He may have acted in a self-centered and dishonest way, but the congressman's behavior wasn't abusive or actionable
If the first stage of sex scandal coverage is gossip, the second is cultural analysis. The second stage helps justify our prurient delight in the first. (I suspect that the only people who don't enjoy sex scandals are the scandalees, not the scandalized.) But it also represents an instinctive desire to make sense of stupid or reckless conduct by people in public life who we presume should know better.
Besides, like gossip, analysis of sexual behavior is a game almost anyone can play. Unlike most national or global crises, its exegesis demands no particular expertise. Common sense, sexual experience and, these days, a little understanding of social media provide all the necessary analytic credentials. Professional sex scandal experts—pop psychologists who claim special, secret knowledge about our psyches—are generally fools or hucksters, like pop politicians on the other side of the looking glass who claim that solving complex economic, environmental or international problems and potential catastrophes requires mere common sense and a commitment to passing legislation no longer than three pages.
But as much as I value cultural analysis (and indulge in it) I'm sometimes wary of the generalized lessons it tempts us to draw from particular cases. Sometimes a cigar is just a cigar, and one man's sins or indiscretions tell us a lot more about him than the rest of us. So while Anthony Weiner's apparent self-centeredness, exhibitionism, and instinctive dishonesty seem quite familiar and reminiscent of other successful or temporarily successful little power mongers, his lamentable failings are, in my view, universally human, although they may be expressed in culturally specific ways.
The lens of culture can also distort analysis of a scandal. Consider the insistence that Weiner's sextual escapades constituted harassment. Only in a society obsessed with sexual victimization and sexual predators, very broadly defined, could this assertion be taken seriously. The gravamen of a harassment claim is abusive behavior inflicted on a captive audience (typically an audience of one), behavior that inflicts actual harm, not highly speculative, indirect harm, on its targets. Usually the abuse involves an imbalance of power between a superior and subordinate, although peer to peer abuses in the workplace and school may also be actionable.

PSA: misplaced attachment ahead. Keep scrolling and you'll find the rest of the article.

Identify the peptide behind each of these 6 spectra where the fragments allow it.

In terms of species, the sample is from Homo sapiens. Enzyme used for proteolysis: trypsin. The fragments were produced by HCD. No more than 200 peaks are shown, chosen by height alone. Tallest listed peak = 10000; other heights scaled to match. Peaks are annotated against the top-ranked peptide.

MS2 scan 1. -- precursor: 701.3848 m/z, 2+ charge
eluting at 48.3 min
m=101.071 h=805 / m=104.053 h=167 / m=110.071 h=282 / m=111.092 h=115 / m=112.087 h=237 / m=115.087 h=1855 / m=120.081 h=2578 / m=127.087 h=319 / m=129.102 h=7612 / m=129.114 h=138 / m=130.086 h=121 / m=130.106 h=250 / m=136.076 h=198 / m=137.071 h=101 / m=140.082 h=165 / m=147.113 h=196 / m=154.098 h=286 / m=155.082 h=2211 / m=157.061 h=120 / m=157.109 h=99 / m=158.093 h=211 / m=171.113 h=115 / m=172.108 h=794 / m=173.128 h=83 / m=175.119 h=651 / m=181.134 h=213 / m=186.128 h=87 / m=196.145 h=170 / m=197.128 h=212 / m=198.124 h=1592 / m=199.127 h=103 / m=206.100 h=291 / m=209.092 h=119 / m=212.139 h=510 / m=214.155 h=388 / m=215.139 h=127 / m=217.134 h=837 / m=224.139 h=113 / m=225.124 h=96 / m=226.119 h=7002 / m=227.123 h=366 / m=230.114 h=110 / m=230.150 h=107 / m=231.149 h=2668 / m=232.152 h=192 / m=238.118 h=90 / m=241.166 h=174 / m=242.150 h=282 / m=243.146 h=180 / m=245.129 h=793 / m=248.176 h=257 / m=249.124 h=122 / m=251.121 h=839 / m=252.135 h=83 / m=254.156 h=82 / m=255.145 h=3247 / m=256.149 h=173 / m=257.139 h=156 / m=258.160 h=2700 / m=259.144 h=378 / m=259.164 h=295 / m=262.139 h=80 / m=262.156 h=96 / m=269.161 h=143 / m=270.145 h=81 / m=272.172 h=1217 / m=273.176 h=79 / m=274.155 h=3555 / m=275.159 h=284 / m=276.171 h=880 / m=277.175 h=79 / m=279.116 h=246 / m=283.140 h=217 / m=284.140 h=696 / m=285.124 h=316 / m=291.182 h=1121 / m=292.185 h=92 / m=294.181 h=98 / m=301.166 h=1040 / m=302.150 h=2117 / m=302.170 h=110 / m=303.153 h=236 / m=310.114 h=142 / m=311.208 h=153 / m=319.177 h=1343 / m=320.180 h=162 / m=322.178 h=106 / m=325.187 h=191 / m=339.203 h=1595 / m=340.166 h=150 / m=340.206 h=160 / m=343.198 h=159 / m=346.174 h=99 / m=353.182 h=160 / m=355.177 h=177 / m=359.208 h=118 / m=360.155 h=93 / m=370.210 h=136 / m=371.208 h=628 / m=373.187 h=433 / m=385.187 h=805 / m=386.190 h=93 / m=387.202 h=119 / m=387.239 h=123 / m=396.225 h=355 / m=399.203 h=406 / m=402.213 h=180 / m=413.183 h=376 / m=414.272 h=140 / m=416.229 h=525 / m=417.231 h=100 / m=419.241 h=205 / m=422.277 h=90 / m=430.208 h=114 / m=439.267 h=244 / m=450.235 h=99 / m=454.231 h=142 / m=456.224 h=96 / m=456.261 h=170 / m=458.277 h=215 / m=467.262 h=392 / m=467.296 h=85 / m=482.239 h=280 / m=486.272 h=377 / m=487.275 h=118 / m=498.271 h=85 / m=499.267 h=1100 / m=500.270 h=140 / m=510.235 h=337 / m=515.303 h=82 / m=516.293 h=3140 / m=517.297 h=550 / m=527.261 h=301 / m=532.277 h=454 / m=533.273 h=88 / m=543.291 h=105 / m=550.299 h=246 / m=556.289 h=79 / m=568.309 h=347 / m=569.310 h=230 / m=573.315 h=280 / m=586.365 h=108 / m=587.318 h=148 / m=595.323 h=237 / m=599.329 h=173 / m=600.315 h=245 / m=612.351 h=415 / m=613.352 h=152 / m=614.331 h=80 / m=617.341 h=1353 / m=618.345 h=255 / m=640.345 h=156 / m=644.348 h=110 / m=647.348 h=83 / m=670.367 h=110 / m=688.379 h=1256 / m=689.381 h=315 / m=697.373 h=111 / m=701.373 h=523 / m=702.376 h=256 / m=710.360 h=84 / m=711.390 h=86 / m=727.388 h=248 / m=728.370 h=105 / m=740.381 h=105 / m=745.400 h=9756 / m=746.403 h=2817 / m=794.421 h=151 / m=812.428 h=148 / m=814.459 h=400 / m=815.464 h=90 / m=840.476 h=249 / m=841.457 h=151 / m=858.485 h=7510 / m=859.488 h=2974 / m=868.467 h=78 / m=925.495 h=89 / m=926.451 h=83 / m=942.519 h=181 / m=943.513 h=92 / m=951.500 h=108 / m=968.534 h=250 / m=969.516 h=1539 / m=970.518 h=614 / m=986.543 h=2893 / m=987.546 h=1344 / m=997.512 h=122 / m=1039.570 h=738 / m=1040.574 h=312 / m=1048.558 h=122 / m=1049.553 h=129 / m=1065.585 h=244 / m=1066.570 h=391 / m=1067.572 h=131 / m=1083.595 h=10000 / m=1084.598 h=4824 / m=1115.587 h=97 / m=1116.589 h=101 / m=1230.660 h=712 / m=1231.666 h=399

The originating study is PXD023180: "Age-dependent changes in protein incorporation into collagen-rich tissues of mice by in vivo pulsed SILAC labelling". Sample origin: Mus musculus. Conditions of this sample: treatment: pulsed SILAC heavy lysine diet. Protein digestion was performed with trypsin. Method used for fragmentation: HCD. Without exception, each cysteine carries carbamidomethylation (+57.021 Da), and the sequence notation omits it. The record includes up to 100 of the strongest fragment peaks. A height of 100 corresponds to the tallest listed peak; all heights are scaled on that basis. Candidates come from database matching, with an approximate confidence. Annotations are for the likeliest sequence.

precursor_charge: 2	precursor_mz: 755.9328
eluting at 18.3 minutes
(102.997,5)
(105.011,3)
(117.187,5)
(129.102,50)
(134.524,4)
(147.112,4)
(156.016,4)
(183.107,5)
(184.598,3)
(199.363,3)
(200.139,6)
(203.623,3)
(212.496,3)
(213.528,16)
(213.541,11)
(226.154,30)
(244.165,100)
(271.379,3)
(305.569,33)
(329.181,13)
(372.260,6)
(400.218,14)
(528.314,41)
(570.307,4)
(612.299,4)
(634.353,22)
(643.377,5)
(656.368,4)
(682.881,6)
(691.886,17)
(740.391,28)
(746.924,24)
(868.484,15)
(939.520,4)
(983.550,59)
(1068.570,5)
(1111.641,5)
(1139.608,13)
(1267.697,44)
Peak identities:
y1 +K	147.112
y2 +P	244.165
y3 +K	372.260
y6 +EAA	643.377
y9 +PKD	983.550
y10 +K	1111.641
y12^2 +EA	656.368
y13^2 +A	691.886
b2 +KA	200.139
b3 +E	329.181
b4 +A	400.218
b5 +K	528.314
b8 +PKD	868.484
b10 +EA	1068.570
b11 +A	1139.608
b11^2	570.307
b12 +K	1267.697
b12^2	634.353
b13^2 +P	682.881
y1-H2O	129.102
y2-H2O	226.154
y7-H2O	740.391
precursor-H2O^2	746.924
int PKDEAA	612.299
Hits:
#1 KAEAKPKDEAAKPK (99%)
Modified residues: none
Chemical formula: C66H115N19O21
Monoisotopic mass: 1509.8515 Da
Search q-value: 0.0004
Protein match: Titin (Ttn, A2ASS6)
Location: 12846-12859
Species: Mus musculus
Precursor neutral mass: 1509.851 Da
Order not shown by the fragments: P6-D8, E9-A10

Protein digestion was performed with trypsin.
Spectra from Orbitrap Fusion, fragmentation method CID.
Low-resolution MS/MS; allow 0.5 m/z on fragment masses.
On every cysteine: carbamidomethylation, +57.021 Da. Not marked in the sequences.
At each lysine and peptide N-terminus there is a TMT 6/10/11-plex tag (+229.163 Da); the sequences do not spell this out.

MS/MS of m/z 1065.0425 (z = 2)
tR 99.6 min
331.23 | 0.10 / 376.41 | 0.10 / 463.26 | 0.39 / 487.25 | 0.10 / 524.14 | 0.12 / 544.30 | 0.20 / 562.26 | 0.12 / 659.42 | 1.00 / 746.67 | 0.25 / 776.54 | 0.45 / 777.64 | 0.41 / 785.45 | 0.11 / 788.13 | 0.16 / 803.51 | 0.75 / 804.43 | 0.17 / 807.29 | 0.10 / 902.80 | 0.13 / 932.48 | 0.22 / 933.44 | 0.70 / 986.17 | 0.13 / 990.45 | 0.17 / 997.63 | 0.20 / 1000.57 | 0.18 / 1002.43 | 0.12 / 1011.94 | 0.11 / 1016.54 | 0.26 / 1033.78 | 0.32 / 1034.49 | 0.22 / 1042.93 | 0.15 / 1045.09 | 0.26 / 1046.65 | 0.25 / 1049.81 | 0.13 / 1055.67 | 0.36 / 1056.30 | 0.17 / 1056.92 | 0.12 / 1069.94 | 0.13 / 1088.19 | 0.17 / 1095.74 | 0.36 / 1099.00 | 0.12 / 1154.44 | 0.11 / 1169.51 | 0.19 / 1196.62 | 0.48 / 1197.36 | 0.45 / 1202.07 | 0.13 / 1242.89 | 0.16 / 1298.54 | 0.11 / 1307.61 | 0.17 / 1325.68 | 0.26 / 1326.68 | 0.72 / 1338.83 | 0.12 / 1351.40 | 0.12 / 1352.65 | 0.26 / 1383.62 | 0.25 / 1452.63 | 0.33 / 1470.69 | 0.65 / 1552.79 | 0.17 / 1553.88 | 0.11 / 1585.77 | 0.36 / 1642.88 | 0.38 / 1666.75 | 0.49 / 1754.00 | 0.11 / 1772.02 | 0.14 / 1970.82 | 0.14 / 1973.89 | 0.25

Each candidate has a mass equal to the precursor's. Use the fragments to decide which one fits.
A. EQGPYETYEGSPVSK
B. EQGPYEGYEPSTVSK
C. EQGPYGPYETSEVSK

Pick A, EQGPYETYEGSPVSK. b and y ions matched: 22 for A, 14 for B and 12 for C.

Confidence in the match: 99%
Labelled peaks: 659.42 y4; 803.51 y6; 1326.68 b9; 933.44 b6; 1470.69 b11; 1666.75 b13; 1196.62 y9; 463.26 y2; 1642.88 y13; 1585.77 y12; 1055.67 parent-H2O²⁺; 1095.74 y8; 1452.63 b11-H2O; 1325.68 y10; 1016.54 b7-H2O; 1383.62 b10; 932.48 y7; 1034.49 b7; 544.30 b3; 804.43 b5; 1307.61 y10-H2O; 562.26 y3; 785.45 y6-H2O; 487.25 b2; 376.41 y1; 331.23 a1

Weiner's puerile sexting was simply not abusive, partly because he had no actual power over its recipients. His audiences were not captive: The women to whom he directed his texts had unmitigated freedom to delete and ignore him. In fact, his recklessness gave the women all the power in their virtual relationships, which they've exercised most effectively by publicizing them. If Weiner is a harasser than so are millions of others who don't ask and receive explicit permission to send sexually explicit texts to people they've never met and over whom they have no power.
This thoughtless characterization of Weiner as a harasser was perhaps predictable, given our cultural and political obsessions; and it accompanies the jaundiced view of philandering male politicians and romanticized image of female politicians that a scandal like this invokes. Given their minority status in Congress and persistent double sexual standards, it's not surprising that women in office are caught in far fewer sex scandals than men. A hundred years ago their apparent fidelity would have been attributed to the moral superiority of the presumptively gentler, less animalistic sex. Today, female politicians are often credited, or credit themselves, with a less self-interested, political seriousness: "Women run for office to do something, and men run for office to be somebody," according to one canard (that predated Sarah Palin.) Sometimes cultural analysis offers lessons not to learn.
Image: Andrew Burton/Reuters